Feeding the Frontlines

Last year, 10-year-old Violet Martinez was diagnosed with a rare form of non-Hodgkins lymphoma. She went through chemotherapy at Seattle Children’s Hospital. And on May 5, the day after the hospital called to say that Violet was going into remission, her stepfather, Ryan Dwyer,  was diagnosed with leukemia which he is still fighting with all he’s got.

“2019 was absolutely brutal,” Dwyer said.

Dwyer started the most intense chemotherapy plan offered the next day at the University of Washington through the Seattle Cancer Care Alliance.

Having both himself and his daughter in the hands of health care workers, Dwyer appreciated all they do and vowed to give back.

In December, the father-daughter duo and mom, Alexis, began delivering lunches to hospital workers where they received care.

“These unfamiliar faces that just come into your lives and then you have to step back and relinquish all control to these strangers. And then they’re literally wiping you down and playing with the cords in your chest and everything that scares you is what they deal with all day, every day,” Dwyer said.

Then another setback — COVID-19 hit. Charlie’s Produce, where Dwyer was working, lost 92 percent of its business. Dwyer was laid off.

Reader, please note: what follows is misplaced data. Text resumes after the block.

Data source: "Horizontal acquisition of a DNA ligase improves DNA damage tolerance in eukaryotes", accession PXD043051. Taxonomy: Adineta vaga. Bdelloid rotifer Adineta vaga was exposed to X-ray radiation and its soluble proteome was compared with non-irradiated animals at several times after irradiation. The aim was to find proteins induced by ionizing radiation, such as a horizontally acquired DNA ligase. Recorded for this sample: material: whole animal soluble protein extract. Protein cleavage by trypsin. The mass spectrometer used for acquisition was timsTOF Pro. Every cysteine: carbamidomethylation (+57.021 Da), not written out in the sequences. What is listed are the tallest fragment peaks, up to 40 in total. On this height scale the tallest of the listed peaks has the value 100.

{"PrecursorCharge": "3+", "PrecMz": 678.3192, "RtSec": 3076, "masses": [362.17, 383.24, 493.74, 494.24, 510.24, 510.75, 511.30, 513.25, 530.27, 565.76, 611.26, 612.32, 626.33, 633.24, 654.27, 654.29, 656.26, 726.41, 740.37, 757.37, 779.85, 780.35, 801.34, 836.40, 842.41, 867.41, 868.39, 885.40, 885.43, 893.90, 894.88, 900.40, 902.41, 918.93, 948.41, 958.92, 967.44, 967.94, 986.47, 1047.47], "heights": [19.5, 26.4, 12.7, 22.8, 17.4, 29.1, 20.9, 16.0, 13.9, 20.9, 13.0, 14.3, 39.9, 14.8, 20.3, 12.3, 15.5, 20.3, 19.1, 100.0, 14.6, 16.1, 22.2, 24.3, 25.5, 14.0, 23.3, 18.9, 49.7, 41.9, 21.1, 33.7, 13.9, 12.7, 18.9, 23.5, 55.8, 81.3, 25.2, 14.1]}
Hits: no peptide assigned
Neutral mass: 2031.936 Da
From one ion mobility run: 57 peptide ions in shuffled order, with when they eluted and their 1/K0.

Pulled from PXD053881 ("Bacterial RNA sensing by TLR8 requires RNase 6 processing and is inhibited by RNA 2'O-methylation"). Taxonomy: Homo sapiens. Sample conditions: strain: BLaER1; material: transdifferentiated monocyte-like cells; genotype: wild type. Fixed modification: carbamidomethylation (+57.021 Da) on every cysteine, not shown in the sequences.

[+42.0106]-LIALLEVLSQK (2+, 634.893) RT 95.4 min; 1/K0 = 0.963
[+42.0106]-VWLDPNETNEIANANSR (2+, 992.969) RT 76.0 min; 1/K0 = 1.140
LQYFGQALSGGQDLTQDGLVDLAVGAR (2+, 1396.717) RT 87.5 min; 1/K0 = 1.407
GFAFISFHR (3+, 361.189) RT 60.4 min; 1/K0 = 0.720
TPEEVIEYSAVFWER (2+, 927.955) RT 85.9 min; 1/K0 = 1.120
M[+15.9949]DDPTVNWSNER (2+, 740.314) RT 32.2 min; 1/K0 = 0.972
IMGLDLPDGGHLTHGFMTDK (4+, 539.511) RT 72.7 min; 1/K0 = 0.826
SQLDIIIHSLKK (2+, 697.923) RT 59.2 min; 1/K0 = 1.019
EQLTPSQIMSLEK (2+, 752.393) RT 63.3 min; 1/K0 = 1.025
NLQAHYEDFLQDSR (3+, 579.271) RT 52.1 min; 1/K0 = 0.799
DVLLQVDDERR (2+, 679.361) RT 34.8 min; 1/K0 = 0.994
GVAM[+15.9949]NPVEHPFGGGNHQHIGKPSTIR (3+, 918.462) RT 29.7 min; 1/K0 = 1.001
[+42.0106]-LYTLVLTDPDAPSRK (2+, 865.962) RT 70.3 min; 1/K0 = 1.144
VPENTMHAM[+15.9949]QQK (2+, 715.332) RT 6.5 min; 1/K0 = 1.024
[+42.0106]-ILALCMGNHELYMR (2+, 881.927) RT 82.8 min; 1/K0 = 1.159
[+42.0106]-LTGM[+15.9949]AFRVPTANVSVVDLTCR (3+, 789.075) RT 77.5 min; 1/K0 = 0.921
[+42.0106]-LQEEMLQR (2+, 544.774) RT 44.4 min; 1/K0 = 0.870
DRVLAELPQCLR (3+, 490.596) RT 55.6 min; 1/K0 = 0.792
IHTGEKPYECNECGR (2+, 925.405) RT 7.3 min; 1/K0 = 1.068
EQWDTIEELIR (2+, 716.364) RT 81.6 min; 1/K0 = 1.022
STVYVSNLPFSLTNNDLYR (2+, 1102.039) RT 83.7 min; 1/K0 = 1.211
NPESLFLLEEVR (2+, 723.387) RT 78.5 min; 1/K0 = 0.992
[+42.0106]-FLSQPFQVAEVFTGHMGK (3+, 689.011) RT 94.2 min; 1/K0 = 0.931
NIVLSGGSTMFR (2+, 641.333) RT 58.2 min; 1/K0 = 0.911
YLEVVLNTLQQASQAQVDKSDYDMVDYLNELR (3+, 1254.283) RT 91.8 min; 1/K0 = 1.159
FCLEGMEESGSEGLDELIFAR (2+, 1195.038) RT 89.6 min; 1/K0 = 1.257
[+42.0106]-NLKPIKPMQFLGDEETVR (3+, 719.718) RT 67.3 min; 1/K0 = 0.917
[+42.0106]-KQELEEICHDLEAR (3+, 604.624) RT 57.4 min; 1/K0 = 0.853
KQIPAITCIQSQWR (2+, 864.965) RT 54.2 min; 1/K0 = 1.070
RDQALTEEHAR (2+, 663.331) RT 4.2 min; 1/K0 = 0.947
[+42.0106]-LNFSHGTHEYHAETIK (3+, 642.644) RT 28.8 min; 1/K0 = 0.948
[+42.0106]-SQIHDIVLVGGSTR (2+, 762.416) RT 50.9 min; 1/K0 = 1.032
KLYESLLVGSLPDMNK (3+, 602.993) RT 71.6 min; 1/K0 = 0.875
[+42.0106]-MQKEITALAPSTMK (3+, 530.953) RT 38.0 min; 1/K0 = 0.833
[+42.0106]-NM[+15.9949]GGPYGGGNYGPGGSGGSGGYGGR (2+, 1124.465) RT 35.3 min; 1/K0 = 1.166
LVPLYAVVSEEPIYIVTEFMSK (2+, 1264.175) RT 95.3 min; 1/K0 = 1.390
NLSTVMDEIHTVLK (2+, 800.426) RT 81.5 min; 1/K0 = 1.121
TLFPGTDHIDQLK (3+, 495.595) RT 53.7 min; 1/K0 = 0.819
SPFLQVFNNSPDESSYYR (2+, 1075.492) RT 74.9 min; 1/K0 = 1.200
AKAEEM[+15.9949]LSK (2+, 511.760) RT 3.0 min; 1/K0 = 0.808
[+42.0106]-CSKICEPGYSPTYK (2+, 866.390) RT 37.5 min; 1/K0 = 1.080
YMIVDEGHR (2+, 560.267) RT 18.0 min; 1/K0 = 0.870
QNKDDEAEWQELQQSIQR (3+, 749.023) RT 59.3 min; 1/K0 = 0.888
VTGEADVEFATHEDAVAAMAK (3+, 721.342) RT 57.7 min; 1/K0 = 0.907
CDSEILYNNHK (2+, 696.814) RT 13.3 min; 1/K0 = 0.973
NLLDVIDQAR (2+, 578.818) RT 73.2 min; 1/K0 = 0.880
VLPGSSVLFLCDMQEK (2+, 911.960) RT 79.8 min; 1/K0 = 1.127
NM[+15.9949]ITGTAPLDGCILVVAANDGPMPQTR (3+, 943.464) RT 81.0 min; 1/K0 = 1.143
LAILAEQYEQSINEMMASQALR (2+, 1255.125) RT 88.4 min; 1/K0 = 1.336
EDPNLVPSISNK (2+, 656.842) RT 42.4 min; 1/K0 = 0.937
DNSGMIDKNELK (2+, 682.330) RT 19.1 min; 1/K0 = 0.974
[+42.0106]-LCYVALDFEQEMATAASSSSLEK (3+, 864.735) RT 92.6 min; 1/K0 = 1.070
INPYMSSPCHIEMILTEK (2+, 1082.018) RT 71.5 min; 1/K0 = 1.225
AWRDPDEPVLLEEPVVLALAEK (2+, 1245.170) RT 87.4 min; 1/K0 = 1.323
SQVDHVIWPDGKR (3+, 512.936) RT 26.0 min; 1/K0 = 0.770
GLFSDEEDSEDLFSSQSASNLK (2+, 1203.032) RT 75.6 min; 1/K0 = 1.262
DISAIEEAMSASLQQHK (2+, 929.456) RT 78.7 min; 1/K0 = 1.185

“After spending 2019 in the hospital, I just couldn’t lay around and not do anything anymore,” Dwyer said.

Seeing the impact of COVID-19 on restaurant workers, Dwyer knew his lunch delivery could help the industry in Seattle.

He set the goal to feed 10,000 people and the community supported his goal. He started Fine Dine Front Lines (FDFL), a nonprofit to feed front line workers.

The Seattle Rugby Club, wanting to give back to its restaurant sponsors amid the hardship of COVID-19, partnered with FDFL and now handles 90 percent of the volunteer operations. He’d like to see the nonprofit expand across the nation and pair with more rugby teams.

“After 15 years in the restaurant industry and watching it crumble in Seattle, I see every time we work with the restaurants, and they tell me how it helps them,” Dwyer said.

Running the nonprofit has been therapeutic for Dwyer, keeping his mind busy while going through cancer treatment, and being laid off.

“As we talk today, next week, I’m going to eclipse 7,000 meals served. And I’m going to start my bone marrow transplant process, which will go for months, the week after. So, my goal is somehow, while I’m in treatment and going through what I’m going through, my goal is that we eclipse 10,000 meals by the time I’m coming out of treatment,” Dwyer said.

To help Dwyer and his family surpass their goal of feeding 10,000 front line workers, click here.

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